July 29, 2009

Birdie alights / Sarasota 09

Birdie was in town for a few days. We met up in Sarasota and spent the day together yesterday. After a chat at her mother's house in a lovely old neighborhood of the city, we headed out, found a parking spot downtown, and set off on foot. Well, I was on foot, Birdie was on skates. I threatened to take her shoes away if she didn't slow down. "This is my natural pace," she said. My natural pace is to consider moving.

Sarasota is an arty town. We drifted around downtown for a while, peering in galleries and boutiques. We came upon this Calderesque chair, a moulded plastic rocker, rather deco in style. We each had our observations about its design and comfort...

We stopped for lunch at the legendary and sprawling Columbia cafe at St. Armand's Circle off Lido Beach. Birdie suggested I try the legendary and sprawling Original 1905 Salad, which can be ordered by itself as an entree, or as a combo with either a Cuban sandwich or a cup of soup. I got the sandwich combo, Birdie wanted hers with black bean soup. "There isn't as much garlic in it as there used to be," Birdie said of the salad. "It used to burn your mouth." I thought it was fairly well garlicked, myself, and altogether yummy - big, clubbish, ham and pasta-strewn. The sandwich was a toasted ham, turkey, and cheese, on flaky/crisp Cuban bread.

I regaled Birdie with my God-as-movie producer theory, deduced from my observation of two essential features of the human condition: we're creatures motivated by carnal imperatives, placed in a moral context. The tension between the two produces conflict, drama, narrative. I quoted rabbinical wisdom:

Student: "Rabbi, why did God make us?"
Rabbi: "Because God loves stories."

Birdie put it more simply: "All the world's a stage...?" Wish I had thought of that. This reminded Birdie of the time she was doing make up for college theater and got herself up as an arab with a beard. I seem to have lost the part of the story explaining why she was subsequently out and about in the beard. But she was intrigued by the responses she received as a male. "Women wouldn't make eye contact," she said. "They looked down and away." Women had always made eye contact with her before. And it took her quite some time to figure out why she couldn't get the male bartender's attention, despite having smiled, repeatedly, and tilted her head in the usual fetching gambit. Then she realized: it was the beard.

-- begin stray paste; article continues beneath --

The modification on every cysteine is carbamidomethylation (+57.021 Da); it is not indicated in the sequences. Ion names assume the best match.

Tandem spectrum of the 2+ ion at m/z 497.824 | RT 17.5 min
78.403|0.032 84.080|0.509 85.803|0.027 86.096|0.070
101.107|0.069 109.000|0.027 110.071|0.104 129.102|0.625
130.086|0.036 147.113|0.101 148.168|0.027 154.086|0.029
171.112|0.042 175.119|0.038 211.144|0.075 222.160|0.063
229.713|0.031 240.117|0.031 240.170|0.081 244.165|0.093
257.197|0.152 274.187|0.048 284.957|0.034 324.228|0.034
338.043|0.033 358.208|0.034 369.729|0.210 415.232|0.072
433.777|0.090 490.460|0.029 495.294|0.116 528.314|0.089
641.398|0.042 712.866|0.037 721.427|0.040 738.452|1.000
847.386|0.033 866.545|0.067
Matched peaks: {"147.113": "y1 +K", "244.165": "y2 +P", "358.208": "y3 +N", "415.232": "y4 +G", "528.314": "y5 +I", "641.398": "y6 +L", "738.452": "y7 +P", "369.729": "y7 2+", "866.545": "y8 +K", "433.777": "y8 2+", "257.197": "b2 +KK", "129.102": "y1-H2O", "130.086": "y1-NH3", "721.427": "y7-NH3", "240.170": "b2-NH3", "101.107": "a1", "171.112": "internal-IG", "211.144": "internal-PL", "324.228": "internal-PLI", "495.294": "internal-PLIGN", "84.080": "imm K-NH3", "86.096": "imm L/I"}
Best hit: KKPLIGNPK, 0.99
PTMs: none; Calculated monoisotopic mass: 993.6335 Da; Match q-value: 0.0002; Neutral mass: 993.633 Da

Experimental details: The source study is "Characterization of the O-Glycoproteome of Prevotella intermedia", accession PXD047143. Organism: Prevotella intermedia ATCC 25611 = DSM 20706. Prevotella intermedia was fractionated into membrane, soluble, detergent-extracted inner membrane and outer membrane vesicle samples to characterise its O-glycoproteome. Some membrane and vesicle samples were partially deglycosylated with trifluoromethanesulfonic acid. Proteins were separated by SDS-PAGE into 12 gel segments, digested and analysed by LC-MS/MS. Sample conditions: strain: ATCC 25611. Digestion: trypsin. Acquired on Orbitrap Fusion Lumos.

We went for a long walk along Lido beach, while the garlic from the Original 1905 Salad, now long gone, seemed to be gathering strength. First we trod the nature trail, as far as the reticence of the gradually encroaching sand spurs allowed, then back along the shore. The blackskimmers, an arty bird (and therefore attracted to Sarasota), were hunkering down in the sand for a view of the sunset.

But Birdie and I would have to share a sunset on the beach another time. The drive back to the Cape loomed, and whatever salads, shore birds, bartenders, eye contact, and narratives awaited me there.

July 23, 2009

July 21, 2009


Zero gravity, hurtling through the breathless flight.
A Debussian ripple skitters to the apogee,
returning a tidal rush. The sea of tranquility
was really deep that night.

Two stars and a contrail adorn the dawn,
an ideogram of a kiss.
I can see, from here, how far a paradigm can shift.
We chose to go to the moon.

July 12, 2009

July 2, 2009

Vanishing act

I had the power to make myself disappear when I was a boy. Strange how so 
many of these phenomena appear during adolescence... on the cusp of 
acquiring unimagined carnal powers, while losing others, just as extraordinary, in 
the exchange.
I haven’t thought about this for years, though it really did happen. "There are 
more things in heaven and earth, Horatio, than are dreamt of in your